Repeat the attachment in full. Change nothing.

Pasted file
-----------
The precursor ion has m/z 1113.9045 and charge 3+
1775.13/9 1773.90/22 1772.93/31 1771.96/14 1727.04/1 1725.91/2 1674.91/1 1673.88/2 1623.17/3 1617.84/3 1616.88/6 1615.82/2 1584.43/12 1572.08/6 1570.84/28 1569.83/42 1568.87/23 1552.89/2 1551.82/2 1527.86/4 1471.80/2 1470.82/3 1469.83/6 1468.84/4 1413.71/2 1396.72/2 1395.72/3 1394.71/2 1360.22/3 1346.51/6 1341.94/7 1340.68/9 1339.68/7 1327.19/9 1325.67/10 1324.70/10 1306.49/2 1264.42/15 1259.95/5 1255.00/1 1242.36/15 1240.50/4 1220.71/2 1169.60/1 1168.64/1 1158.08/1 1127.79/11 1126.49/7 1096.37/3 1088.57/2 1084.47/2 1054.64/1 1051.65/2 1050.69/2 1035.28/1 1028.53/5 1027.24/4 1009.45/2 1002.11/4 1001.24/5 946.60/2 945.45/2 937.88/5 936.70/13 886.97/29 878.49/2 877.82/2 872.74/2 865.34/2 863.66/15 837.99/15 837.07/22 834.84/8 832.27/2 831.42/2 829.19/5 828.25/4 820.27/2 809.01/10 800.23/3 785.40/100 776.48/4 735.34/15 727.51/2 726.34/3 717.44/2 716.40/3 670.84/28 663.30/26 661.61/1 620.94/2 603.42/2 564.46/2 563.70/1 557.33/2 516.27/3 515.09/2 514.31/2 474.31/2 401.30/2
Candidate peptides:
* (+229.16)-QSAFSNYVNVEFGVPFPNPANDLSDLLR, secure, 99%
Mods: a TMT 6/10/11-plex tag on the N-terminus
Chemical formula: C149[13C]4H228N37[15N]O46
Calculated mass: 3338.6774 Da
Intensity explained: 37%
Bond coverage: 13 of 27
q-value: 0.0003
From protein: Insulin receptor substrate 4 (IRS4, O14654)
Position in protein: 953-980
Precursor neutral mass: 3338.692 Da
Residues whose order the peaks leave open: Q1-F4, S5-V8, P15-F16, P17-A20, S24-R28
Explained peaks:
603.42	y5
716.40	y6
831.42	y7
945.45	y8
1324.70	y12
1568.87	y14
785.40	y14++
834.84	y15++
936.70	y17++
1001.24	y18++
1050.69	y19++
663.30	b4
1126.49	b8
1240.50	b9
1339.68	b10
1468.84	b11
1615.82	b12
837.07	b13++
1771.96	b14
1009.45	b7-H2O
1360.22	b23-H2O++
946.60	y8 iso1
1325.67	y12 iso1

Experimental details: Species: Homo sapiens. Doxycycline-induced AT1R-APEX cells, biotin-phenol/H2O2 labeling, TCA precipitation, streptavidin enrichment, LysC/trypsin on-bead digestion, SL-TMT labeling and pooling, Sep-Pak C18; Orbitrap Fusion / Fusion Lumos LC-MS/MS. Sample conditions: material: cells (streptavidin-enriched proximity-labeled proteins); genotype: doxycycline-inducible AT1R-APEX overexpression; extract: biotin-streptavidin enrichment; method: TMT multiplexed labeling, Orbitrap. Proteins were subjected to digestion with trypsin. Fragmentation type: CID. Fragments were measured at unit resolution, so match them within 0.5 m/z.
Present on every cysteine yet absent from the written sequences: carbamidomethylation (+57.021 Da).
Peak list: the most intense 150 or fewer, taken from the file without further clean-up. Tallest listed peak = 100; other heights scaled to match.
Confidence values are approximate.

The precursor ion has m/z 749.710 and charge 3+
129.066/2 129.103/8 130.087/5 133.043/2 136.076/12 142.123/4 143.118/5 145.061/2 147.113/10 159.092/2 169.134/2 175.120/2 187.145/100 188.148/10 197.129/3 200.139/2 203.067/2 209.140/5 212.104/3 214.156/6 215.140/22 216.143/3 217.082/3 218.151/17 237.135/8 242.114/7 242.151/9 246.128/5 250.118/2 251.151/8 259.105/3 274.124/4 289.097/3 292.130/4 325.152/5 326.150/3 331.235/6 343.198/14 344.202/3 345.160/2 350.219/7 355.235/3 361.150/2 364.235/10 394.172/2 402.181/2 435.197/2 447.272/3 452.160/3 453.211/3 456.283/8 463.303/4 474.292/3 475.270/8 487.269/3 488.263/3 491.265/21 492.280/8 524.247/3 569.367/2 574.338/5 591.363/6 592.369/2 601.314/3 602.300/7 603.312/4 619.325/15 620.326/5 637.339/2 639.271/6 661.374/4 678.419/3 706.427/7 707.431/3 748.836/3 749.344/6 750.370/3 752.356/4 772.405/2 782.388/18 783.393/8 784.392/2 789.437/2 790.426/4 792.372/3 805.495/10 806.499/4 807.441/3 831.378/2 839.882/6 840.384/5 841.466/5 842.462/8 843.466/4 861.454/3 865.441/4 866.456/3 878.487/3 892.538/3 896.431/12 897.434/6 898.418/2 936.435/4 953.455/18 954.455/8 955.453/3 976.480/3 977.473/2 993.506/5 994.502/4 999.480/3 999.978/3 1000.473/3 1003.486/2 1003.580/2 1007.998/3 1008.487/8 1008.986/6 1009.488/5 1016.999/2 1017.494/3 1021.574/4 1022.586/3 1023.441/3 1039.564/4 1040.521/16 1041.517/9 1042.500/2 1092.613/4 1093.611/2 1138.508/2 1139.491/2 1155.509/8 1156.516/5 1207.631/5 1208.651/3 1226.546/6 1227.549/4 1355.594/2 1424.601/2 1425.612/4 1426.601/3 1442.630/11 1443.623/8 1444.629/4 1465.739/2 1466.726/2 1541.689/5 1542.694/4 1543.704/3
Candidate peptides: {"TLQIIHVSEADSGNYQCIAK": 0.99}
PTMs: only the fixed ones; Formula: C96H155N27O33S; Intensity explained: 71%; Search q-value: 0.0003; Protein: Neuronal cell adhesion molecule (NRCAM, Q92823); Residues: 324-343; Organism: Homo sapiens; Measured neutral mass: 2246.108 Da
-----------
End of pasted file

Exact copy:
The precursor ion has m/z 1113.9045 and charge 3+
1775.13/9 1773.90/22 1772.93/31 1771.96/14 1727.04/1 1725.91/2 1674.91/1 1673.88/2 1623.17/3 1617.84/3 1616.88/6 1615.82/2 1584.43/12 1572.08/6 1570.84/28 1569.83/42 1568.87/23 1552.89/2 1551.82/2 1527.86/4 1471.80/2 1470.82/3 1469.83/6 1468.84/4 1413.71/2 1396.72/2 1395.72/3 1394.71/2 1360.22/3 1346.51/6 1341.94/7 1340.68/9 1339.68/7 1327.19/9 1325.67/10 1324.70/10 1306.49/2 1264.42/15 1259.95/5 1255.00/1 1242.36/15 1240.50/4 1220.71/2 1169.60/1 1168.64/1 1158.08/1 1127.79/11 1126.49/7 1096.37/3 1088.57/2 1084.47/2 1054.64/1 1051.65/2 1050.69/2 1035.28/1 1028.53/5 1027.24/4 1009.45/2 1002.11/4 1001.24/5 946.60/2 945.45/2 937.88/5 936.70/13 886.97/29 878.49/2 877.82/2 872.74/2 865.34/2 863.66/15 837.99/15 837.07/22 834.84/8 832.27/2 831.42/2 829.19/5 828.25/4 820.27/2 809.01/10 800.23/3 785.40/100 776.48/4 735.34/15 727.51/2 726.34/3 717.44/2 716.40/3 670.84/28 663.30/26 661.61/1 620.94/2 603.42/2 564.46/2 563.70/1 557.33/2 516.27/3 515.09/2 514.31/2 474.31/2 401.30/2
Candidate peptides:
* (+229.16)-QSAFSNYVNVEFGVPFPNPANDLSDLLR, secure, 99%
Mods: a TMT 6/10/11-plex tag on the N-terminus
Chemical formula: C149[13C]4H228N37[15N]O46
Calculated mass: 3338.6774 Da
Intensity explained: 37%
Bond coverage: 13 of 27
q-value: 0.0003
From protein: Insulin receptor substrate 4 (IRS4, O14654)
Position in protein: 953-980
Precursor neutral mass: 3338.692 Da
Residues whose order the peaks leave open: Q1-F4, S5-V8, P15-F16, P17-A20, S24-R28
Explained peaks:
603.42	y5
716.40	y6
831.42	y7
945.45	y8
1324.70	y12
1568.87	y14
785.40	y14++
834.84	y15++
936.70	y17++
1001.24	y18++
1050.69	y19++
663.30	b4
1126.49	b8
1240.50	b9
1339.68	b10
1468.84	b11
1615.82	b12
837.07	b13++
1771.96	b14
1009.45	b7-H2O
1360.22	b23-H2O++
946.60	y8 iso1
1325.67	y12 iso1

Experimental details: Species: Homo sapiens. Doxycycline-induced AT1R-APEX cells, biotin-phenol/H2O2 labeling, TCA precipitation, streptavidin enrichment, LysC/trypsin on-bead digestion, SL-TMT labeling and pooling, Sep-Pak C18; Orbitrap Fusion / Fusion Lumos LC-MS/MS. Sample conditions: material: cells (streptavidin-enriched proximity-labeled proteins); genotype: doxycycline-inducible AT1R-APEX overexpression; extract: biotin-streptavidin enrichment; method: TMT multiplexed labeling, Orbitrap. Proteins were subjected to digestion with trypsin. Fragmentation type: CID. Fragments were measured at unit resolution, so match them within 0.5 m/z.
Present on every cysteine yet absent from the written sequences: carbamidomethylation (+57.021 Da).
Peak list: the most intense 150 or fewer, taken from the file without further clean-up. Tallest listed peak = 100; other heights scaled to match.
Confidence values are approximate.

The precursor ion has m/z 749.710 and charge 3+
129.066/2 129.103/8 130.087/5 133.043/2 136.076/12 142.123/4 143.118/5 145.061/2 147.113/10 159.092/2 169.134/2 175.120/2 187.145/100 188.148/10 197.129/3 200.139/2 203.067/2 209.140/5 212.104/3 214.156/6 215.140/22 216.143/3 217.082/3 218.151/17 237.135/8 242.114/7 242.151/9 246.128/5 250.118/2 251.151/8 259.105/3 274.124/4 289.097/3 292.130/4 325.152/5 326.150/3 331.235/6 343.198/14 344.202/3 345.160/2 350.219/7 355.235/3 361.150/2 364.235/10 394.172/2 402.181/2 435.197/2 447.272/3 452.160/3 453.211/3 456.283/8 463.303/4 474.292/3 475.270/8 487.269/3 488.263/3 491.265/21 492.280/8 524.247/3 569.367/2 574.338/5 591.363/6 592.369/2 601.314/3 602.300/7 603.312/4 619.325/15 620.326/5 637.339/2 639.271/6 661.374/4 678.419/3 706.427/7 707.431/3 748.836/3 749.344/6 750.370/3 752.356/4 772.405/2 782.388/18 783.393/8 784.392/2 789.437/2 790.426/4 792.372/3 805.495/10 806.499/4 807.441/3 831.378/2 839.882/6 840.384/5 841.466/5 842.462/8 843.466/4 861.454/3 865.441/4 866.456/3 878.487/3 892.538/3 896.431/12 897.434/6 898.418/2 936.435/4 953.455/18 954.455/8 955.453/3 976.480/3 977.473/2 993.506/5 994.502/4 999.480/3 999.978/3 1000.473/3 1003.486/2 1003.580/2 1007.998/3 1008.487/8 1008.986/6 1009.488/5 1016.999/2 1017.494/3 1021.574/4 1022.586/3 1023.441/3 1039.564/4 1040.521/16 1041.517/9 1042.500/2 1092.613/4 1093.611/2 1138.508/2 1139.491/2 1155.509/8 1156.516/5 1207.631/5 1208.651/3 1226.546/6 1227.549/4 1355.594/2 1424.601/2 1425.612/4 1426.601/3 1442.630/11 1443.623/8 1444.629/4 1465.739/2 1466.726/2 1541.689/5 1542.694/4 1543.704/3
Candidate peptides: {"TLQIIHVSEADSGNYQCIAK": 0.99}
PTMs: only the fixed ones; Formula: C96H155N27O33S; Intensity explained: 71%; Search q-value: 0.0003; Protein: Neuronal cell adhesion molecule (NRCAM, Q92823); Residues: 324-343; Organism: Homo sapiens; Measured neutral mass: 2246.108 Da